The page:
One thing that came to jump out at me more and more over time was the number of pointless descriptions that never seemed worth reading. So many lay claim to being open minded, down to earth, and intelligent in these profiles. Almost everyone tells you they have a good sense of humor, even a great one. It gets frustrating to read such things, especially when the rest of the profile contains absolutely no hint of any of these qualities. When you see counter-indications, the whole thing just gets sad.

Somewhere along the line, I recall going through my own profile and taking out any direct descriptions of my own character. I don’t think I included many of these claims to begin with, but I do remember making a conscious effort to get rid of any that I might have been boring enough to write in the first place. I figured the old writing idiom that you should show people instead of telling them also made a good rule of thumb for dating profiles. If you want someone to know you have a good sense of humor crack a joke. To show that you can appreciate humor, explain what you like about your favorite comedy. Want someone to think you’re intelligent. Tell them what you think about something important to you. As to down to earth and open minded? …I got no suggestion for these cliches, other than simply dropping them. The point, is that people will decide for themselves whether or not you are smart, good looking, humorous, or anything else. It just doesn’t work to tell them these things.  So, just like you put your best picture in a profile in the hopes someone will find you attractive enough to want to chat, I reckon you do the same for character. You put things in the profile to display the character you hope you really do have. Whether or not that works will be a judgement your prospects make for themselves.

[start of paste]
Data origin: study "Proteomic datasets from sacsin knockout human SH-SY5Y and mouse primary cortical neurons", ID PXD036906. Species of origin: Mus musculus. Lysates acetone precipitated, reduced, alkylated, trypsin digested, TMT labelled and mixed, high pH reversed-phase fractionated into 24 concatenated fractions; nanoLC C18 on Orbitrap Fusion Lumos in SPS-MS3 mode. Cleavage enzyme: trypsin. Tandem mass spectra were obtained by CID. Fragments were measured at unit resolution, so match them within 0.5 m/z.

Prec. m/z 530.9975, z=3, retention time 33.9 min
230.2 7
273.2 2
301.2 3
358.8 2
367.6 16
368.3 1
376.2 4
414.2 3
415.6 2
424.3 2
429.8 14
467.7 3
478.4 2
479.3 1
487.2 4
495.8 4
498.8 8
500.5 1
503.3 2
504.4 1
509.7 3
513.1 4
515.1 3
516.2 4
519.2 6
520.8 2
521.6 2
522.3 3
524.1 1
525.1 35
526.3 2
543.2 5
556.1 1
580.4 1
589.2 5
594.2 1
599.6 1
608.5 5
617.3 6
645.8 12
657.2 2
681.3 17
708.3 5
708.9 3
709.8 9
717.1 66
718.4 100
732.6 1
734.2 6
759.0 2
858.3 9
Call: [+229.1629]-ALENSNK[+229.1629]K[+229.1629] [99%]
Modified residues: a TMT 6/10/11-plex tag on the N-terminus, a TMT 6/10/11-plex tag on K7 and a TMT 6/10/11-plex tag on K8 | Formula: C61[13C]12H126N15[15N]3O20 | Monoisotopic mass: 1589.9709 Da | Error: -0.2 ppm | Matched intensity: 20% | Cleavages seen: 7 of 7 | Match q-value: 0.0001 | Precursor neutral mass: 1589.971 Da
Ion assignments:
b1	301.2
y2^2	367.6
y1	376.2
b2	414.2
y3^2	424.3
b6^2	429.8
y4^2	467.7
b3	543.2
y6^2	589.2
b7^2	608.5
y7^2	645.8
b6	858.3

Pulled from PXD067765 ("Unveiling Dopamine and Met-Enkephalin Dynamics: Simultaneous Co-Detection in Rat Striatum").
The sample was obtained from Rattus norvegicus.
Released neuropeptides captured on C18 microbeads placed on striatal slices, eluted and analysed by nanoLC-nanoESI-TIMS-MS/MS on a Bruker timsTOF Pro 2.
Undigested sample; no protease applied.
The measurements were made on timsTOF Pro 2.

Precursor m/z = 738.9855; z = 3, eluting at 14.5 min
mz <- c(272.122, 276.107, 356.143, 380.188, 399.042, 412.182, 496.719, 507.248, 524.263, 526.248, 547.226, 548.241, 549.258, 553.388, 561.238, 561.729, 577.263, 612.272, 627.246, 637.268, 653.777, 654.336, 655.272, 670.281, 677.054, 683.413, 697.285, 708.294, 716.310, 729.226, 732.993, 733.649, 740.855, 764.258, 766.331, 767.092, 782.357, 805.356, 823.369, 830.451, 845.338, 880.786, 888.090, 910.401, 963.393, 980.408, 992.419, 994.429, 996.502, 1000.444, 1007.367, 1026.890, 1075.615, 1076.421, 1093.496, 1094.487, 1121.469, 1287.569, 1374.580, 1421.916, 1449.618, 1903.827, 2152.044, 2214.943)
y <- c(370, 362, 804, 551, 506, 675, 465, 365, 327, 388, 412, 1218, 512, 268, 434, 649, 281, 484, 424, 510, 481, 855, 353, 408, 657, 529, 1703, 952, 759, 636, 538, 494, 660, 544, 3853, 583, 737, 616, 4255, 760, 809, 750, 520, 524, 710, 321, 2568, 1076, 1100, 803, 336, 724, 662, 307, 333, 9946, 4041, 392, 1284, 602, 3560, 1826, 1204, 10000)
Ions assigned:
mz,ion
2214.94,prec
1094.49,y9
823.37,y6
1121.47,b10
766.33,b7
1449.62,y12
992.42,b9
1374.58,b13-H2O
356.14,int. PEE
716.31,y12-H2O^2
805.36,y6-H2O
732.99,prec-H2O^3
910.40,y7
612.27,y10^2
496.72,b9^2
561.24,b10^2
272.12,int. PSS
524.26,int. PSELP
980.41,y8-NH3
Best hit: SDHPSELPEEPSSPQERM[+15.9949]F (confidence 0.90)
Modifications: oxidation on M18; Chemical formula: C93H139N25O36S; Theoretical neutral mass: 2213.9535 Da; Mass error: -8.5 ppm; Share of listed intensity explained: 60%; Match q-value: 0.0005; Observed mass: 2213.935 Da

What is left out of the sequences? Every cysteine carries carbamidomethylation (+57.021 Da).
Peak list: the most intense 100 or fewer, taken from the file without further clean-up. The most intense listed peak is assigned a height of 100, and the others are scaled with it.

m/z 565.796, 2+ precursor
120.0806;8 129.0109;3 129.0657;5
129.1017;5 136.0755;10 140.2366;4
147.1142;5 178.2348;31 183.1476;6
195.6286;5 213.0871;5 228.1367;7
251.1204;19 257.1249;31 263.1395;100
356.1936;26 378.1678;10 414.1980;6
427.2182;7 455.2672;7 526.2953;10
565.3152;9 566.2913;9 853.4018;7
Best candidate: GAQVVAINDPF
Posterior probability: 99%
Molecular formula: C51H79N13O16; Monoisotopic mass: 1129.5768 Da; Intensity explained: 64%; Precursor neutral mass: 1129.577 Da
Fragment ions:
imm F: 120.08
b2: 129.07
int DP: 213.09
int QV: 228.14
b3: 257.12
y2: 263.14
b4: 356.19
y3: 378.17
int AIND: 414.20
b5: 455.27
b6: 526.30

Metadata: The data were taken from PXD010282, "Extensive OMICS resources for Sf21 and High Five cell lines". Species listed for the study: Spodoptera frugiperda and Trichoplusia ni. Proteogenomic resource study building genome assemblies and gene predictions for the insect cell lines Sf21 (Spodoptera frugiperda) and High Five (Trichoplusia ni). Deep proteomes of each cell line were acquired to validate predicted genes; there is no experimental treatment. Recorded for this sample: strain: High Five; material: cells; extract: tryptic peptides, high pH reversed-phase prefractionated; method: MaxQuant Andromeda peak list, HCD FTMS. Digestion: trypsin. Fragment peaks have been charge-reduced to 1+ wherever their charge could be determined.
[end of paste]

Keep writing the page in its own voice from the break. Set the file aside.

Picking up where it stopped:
…which of course brings us back to the first problem, knowing yourself. It really is the tricky part to these profiles. I don’t say this in order to set up internet dating as a voyage of self-discovery. (Blech!) Really, I think the lesson here is a lot closer to a kind of humility. Most (probably all) of us don’t really know ourselves all that well. This is another reason to be a little restrained about your own self-descriptions. It’s also a reason to be a little compassionate when you discover the difference between the profile and the person you are actually meeting. That difference is going to be there. So, I figure we should try to be a bit generous whenever we notice it in a dating profile.

…or anywhere else for that matter.


It should go without saying that none of my comments here should be taken in the spirit of authority. Like many I found internet dating to be a rather frustrating experience (which, I suppose, makes it an awful lot like ‘regular’ dating’). I met a few women this way whose presence in my life was a genuinely positive experience, but the majority of contacts were disappointing to at least one of us. So, these aren’t the pro-tips of a champion internet dater, not by any means. They are just the observations of a rather awkward fellow who happened to do this for awhile.


A couple random observations:

  • When speaking to women about their profile pics, I found an awful lot of them favored one of their least attractive pictures. If there was a pic that I particularly liked, it was often one she was thinking about deleting. There is probably an interesting lesson in there about self-perception and physical beauty, but I wouldn’t be too quick to suggest it applies to women only. In my case, the pic I liked the best (or hated the least) was the one that almost cost me a few replies. Some pic I hardly thought twice about was usually the one they liked. Guess maybe it’s hard to tell what others really find attractive about yourself.